Last Saturday I attended my daughter’s silver wedding. It was a wonderful party, filled with the friends of a lifetime. Only one thing was lacking: her eldest daughter could not get leave from her voluntary posting in Zimbabwe. Instead she sent a written address, read out by her cousin. As she explained, with concrete examples, how her parents had supported her and her siblings, the tears flowed down her mother’s cheeks and, before long, I saw that the whole room was peppered with handkerchiefs. I won’t tell you whether I cried. One passage gave everyone a message:
“Our family, extended and immediate, grew out of my parents love for one another. There has never been a doubt in my mind that my parents are completely in love with each other and always will be. The love in our house emanates from their tangible and visible love for one another.”
I have heard a few sermons on marriage but never one which taught me so much about the reality and power of marital love. I don’t mean that the marriage has been sticky and sentimental – there have been the ordinary course of spats and silences – but it was plain to their daughter that the profound love that bound her parents was the foundation of the family. My granddaughter continued “I am so proud to be your daughter. If I can be half the mother and daughter you are I will be more than happy.” But she seems to be on the right course: two new Zimbabwean babies have already been given her Christian name.
But I was brought down to earth on Monday morning. My newspaper reported that shortly more than half the births in a year will be out of wedlock. In the 1970s only one child in 20 was so born, by the 1970s it had become one in 10, and it has now reached 44 per cent. And it could have been worse since non-British citizens have been much more likely to be married before having children. It strongly suggests that marriage as a background for producing a family has become a lifestyle option in our culture.
Does it matter? Clearly there are some cohabiting couples who love each other dearly, provide a secure home for the children, and provide an example of long term love. And around 45 per cent of current marriages will break down and divorce. So the problems are are not confined to cohabiters. But there is an important difference: in 2010, when cohabiting couples were 19% of parents, they accounted for 48 per cent of family breakdown cases. And couples who were not married at the time of childbirth were twice as likely to split up before the child was 15 – even if they married at a later stage.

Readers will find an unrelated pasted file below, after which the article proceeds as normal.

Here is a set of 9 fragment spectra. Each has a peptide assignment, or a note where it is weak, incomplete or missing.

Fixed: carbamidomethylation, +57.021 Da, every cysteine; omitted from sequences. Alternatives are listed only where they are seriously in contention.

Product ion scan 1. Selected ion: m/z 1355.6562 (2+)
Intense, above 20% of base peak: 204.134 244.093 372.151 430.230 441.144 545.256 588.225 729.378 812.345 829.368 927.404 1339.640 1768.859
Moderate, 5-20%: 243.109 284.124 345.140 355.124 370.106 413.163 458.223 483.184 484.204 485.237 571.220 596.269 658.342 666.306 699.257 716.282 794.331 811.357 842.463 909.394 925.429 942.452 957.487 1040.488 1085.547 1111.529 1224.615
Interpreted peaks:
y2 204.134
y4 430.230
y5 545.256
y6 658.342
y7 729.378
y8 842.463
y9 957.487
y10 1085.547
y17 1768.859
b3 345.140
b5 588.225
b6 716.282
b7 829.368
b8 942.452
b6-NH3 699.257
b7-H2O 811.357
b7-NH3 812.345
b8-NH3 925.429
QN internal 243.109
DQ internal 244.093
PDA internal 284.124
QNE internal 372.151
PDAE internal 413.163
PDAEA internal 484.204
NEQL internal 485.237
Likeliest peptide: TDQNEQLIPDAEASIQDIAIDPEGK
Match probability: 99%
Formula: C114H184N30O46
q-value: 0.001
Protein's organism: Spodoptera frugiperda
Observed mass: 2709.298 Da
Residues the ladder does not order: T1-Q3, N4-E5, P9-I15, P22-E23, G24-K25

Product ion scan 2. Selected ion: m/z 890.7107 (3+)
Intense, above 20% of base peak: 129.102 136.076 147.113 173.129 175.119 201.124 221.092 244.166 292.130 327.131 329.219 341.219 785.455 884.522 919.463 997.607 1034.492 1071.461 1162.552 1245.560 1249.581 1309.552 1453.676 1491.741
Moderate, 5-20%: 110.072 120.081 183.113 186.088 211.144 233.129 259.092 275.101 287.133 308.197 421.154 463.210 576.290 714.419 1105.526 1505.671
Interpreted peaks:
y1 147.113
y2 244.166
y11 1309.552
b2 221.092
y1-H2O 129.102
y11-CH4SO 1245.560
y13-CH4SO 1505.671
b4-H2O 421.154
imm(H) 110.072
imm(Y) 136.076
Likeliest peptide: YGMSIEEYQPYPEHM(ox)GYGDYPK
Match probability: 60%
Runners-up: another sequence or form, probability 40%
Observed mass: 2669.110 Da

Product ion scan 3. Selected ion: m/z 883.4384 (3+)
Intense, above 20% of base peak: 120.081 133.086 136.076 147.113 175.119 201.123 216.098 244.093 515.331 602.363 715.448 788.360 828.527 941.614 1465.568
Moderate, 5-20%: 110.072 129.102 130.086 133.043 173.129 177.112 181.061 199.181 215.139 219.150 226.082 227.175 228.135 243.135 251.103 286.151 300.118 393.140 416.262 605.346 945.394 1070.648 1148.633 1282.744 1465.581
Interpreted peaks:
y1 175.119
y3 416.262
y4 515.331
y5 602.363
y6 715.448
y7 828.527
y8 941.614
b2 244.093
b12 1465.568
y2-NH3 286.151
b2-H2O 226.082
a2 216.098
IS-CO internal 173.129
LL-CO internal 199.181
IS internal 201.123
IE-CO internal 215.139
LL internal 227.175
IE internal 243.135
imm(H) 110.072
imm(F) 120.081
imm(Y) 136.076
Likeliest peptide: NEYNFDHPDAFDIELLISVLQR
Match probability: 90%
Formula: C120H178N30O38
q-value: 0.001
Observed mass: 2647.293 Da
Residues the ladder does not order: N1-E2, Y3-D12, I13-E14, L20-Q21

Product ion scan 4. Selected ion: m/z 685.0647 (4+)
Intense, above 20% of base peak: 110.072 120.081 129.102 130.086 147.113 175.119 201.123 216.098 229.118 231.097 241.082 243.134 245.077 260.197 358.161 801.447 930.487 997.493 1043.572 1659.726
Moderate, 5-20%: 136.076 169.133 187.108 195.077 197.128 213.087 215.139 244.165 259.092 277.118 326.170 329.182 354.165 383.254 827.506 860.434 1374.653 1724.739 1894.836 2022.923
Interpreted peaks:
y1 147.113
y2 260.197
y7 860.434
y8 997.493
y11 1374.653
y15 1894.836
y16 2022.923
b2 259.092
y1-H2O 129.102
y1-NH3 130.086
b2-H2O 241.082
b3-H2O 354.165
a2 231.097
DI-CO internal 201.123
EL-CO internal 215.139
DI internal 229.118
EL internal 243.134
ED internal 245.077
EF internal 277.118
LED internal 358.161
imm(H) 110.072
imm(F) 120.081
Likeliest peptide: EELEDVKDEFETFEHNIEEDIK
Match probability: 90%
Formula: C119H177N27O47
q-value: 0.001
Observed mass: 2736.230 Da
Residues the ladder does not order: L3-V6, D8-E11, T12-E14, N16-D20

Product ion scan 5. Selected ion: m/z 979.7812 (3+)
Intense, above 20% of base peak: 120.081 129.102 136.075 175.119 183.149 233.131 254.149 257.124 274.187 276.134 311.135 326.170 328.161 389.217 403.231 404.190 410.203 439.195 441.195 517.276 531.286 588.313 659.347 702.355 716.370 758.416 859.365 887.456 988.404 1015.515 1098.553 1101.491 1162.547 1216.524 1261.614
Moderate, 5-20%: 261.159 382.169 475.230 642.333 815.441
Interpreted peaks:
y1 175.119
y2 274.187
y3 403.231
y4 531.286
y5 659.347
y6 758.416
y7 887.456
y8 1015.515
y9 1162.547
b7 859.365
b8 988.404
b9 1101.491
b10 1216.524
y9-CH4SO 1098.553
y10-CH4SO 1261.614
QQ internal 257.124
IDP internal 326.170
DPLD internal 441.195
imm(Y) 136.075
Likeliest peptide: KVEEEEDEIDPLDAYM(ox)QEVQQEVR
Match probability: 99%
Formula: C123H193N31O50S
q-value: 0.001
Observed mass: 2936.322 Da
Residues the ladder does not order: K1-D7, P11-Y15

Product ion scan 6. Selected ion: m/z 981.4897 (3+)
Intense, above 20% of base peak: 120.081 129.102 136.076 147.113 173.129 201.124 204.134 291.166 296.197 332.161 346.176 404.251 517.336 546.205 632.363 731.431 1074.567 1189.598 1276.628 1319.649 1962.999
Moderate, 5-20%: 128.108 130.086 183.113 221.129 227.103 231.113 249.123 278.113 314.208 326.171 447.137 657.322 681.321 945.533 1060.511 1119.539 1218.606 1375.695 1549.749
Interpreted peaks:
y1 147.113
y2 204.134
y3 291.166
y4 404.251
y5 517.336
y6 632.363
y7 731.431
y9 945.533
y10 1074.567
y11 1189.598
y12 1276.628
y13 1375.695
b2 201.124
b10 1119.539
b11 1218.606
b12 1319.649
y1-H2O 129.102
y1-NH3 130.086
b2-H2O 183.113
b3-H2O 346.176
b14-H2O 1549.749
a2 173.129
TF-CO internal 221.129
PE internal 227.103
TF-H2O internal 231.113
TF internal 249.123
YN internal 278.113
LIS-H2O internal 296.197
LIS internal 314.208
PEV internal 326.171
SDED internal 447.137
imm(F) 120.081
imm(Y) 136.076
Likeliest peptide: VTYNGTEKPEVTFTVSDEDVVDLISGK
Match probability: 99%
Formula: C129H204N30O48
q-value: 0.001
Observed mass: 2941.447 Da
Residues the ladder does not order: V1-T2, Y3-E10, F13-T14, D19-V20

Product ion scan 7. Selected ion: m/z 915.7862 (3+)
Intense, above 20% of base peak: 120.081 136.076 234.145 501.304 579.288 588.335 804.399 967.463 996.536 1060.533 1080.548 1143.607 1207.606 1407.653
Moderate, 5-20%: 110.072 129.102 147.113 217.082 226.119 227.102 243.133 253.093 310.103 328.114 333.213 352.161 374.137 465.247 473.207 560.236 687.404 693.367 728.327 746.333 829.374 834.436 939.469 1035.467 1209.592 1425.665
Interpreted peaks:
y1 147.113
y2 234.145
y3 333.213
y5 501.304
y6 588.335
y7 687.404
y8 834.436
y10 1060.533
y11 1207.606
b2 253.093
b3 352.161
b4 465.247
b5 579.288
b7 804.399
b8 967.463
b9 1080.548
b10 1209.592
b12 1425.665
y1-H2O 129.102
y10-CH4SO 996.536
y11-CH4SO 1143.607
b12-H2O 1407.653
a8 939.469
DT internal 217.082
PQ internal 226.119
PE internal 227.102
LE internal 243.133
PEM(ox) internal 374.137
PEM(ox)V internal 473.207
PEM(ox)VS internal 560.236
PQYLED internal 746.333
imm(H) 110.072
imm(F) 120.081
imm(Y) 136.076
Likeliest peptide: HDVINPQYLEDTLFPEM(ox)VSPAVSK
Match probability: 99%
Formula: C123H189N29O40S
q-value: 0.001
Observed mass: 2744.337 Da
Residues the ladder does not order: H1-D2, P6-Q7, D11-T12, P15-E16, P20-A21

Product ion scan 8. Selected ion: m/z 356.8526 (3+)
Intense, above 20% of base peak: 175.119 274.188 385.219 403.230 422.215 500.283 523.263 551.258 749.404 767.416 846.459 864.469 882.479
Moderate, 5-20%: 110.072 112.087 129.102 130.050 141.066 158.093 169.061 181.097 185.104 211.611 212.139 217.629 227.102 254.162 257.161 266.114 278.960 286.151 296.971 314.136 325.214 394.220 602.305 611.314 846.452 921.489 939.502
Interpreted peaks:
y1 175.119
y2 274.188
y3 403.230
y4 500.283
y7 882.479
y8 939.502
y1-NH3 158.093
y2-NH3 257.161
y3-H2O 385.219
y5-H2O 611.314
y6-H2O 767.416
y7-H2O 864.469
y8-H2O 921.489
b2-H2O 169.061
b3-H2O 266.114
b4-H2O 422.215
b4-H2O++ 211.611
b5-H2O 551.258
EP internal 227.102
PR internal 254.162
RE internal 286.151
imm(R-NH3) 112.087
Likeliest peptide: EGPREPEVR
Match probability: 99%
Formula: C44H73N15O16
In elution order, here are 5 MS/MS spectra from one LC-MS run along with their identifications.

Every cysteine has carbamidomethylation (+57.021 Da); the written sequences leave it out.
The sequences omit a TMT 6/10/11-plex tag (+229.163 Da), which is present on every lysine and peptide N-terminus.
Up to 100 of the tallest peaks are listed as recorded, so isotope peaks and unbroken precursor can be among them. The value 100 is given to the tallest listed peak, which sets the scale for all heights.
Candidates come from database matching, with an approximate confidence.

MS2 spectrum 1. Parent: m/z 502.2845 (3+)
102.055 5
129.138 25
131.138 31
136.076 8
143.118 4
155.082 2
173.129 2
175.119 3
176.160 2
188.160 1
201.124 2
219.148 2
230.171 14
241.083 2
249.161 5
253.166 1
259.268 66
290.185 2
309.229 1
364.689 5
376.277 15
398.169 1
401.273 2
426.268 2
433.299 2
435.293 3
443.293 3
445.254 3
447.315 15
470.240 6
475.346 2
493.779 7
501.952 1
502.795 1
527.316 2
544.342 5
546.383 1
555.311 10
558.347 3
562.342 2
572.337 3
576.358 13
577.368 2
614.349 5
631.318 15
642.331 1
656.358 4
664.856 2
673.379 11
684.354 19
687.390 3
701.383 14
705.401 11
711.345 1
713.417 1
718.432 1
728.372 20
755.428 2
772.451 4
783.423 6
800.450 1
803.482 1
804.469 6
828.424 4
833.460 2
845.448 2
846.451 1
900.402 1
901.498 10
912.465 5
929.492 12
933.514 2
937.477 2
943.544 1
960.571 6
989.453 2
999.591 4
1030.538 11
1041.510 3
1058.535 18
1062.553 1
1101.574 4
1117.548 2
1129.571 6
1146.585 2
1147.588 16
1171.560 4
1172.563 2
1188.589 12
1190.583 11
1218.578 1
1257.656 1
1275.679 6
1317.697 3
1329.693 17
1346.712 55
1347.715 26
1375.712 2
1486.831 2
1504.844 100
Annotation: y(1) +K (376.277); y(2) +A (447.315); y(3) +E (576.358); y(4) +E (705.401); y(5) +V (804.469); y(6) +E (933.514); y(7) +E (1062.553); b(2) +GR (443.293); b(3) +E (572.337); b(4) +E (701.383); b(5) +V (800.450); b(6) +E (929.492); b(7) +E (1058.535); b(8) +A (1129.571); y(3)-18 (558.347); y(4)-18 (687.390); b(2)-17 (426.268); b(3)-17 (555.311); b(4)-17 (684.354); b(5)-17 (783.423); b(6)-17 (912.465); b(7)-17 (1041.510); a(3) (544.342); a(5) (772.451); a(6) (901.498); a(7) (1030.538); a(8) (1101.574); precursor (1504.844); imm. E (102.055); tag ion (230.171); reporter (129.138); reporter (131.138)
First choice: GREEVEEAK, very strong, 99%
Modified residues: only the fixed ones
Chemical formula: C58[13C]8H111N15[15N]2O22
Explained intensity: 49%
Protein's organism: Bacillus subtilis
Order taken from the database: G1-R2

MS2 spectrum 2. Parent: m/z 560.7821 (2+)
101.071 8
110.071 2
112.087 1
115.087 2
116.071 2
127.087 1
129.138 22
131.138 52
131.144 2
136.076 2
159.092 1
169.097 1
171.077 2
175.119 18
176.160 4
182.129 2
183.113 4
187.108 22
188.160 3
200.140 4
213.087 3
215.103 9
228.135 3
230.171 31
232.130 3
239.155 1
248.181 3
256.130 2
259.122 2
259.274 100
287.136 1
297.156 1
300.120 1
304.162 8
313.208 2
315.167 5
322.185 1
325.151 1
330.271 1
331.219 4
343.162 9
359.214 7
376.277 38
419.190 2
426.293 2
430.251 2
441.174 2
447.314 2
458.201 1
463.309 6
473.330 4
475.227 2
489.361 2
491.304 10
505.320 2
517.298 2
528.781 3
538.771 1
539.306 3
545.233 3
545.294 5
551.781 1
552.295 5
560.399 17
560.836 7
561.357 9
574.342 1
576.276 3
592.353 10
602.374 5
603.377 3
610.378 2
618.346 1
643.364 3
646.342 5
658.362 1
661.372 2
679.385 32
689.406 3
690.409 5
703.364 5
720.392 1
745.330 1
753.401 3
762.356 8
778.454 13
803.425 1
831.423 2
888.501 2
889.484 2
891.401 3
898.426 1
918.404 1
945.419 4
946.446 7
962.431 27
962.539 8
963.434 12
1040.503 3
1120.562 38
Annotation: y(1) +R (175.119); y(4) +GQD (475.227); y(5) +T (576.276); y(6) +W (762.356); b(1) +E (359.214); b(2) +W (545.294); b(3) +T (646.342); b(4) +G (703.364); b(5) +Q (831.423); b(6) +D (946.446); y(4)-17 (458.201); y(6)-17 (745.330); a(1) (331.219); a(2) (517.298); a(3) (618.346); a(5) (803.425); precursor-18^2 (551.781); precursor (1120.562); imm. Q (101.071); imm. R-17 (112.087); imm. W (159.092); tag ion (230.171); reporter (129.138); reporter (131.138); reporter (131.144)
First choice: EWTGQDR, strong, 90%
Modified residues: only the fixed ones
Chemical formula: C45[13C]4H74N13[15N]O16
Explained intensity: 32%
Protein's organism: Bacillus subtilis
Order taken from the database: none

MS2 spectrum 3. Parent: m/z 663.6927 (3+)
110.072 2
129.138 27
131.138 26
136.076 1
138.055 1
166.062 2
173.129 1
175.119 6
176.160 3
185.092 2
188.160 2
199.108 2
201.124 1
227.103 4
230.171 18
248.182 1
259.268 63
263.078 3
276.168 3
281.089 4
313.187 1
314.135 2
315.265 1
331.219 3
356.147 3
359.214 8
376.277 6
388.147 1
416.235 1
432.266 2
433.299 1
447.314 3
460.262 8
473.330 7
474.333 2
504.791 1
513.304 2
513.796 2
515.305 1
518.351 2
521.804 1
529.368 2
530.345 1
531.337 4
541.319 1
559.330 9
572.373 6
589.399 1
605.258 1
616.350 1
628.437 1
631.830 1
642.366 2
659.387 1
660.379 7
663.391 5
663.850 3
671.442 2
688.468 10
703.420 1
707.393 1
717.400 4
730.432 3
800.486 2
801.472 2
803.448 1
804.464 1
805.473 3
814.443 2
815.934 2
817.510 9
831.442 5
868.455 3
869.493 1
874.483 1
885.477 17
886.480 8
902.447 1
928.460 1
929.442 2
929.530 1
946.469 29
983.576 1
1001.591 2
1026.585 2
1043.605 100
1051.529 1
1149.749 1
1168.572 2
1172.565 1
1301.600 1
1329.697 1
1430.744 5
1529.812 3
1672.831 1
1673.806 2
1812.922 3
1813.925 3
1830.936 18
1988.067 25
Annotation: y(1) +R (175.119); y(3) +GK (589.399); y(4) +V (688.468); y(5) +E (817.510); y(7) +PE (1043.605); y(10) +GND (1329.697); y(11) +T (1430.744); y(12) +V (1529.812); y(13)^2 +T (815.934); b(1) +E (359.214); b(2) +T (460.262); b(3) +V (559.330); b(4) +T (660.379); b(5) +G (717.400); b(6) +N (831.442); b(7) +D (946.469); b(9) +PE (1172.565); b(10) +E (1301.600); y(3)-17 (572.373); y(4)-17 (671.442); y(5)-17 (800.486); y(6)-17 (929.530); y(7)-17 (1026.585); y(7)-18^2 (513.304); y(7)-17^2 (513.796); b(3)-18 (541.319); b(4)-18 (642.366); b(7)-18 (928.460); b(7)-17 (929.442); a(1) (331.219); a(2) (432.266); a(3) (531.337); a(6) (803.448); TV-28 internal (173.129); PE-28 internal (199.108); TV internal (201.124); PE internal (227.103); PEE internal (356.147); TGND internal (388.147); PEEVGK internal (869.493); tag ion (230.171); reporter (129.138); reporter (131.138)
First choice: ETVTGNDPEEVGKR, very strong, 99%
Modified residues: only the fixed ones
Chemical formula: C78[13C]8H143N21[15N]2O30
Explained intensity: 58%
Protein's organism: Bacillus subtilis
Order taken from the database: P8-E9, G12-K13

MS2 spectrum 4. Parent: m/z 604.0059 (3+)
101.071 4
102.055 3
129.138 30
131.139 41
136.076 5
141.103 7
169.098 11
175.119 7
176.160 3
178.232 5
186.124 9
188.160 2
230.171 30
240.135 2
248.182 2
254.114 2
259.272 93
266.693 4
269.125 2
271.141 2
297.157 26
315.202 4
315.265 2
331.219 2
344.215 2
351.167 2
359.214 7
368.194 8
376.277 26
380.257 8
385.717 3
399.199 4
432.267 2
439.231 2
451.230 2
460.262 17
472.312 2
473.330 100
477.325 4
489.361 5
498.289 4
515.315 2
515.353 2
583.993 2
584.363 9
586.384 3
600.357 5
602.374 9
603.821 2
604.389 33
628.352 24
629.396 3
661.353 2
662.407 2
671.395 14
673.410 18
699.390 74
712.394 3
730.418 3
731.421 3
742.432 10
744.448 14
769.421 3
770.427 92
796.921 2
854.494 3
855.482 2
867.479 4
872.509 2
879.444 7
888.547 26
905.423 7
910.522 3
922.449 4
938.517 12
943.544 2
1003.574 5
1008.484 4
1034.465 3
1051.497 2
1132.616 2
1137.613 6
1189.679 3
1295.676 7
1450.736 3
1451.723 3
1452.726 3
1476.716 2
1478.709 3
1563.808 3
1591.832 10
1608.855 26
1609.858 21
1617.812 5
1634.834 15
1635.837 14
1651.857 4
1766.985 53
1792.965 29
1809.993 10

I was brought up in a secure family so I can only apply my imagination to the tragedy of family breakdown for a child. The rows, the loss of security, the divided loyalties, the loss of parenting, the reduction of material needs – suggest to me a terrible uncertainly and pessimism which I would have carried into later life. And indeed the studies show the higher incidence of educational difficulties, mental health problems and substance abuse in the children of broken relationships. The children are less likely to make good and lasting marriages of their own.
So it would seem that our society’s slide into open relationships in which commitment is only provisional is not just a personal matter – we are all affected. An unstable, and in many instances, an unhappy society is a future which threatens all of us. If you have watched television programmes on poverty and welfare benefits you may well have noticed how often the victims of the system are unmarried singletons who cannot both earn money and provide childcare. And behind those are many who have escaped that dilemma by getting rid of the baby before birth.
So what is our society doing to improve the situation? I have not heard the politicians championing committed marriage, nor have I seen them providing tax advantages to make marriage more attractive. On the contrary their reaction has been indifference, they have gone happily with the flow. But we all know that flows tend to end in the sewer.
Can you identify the factors which have led to this situation – remembering that Catholics (perhaps some in our own families) are not so different from the general population. What actions should be taken to alleviate the situation – by others, by ourselves?
(If you think that stable marriage should be the norm I suggest that you brief yourself through http://www.marriagefoundation.org.uk. It is not a religious site but it is run by people who support marriage, and do so through recording the facts and the trends. You may like to read their ‘Manifesto’ for marriage)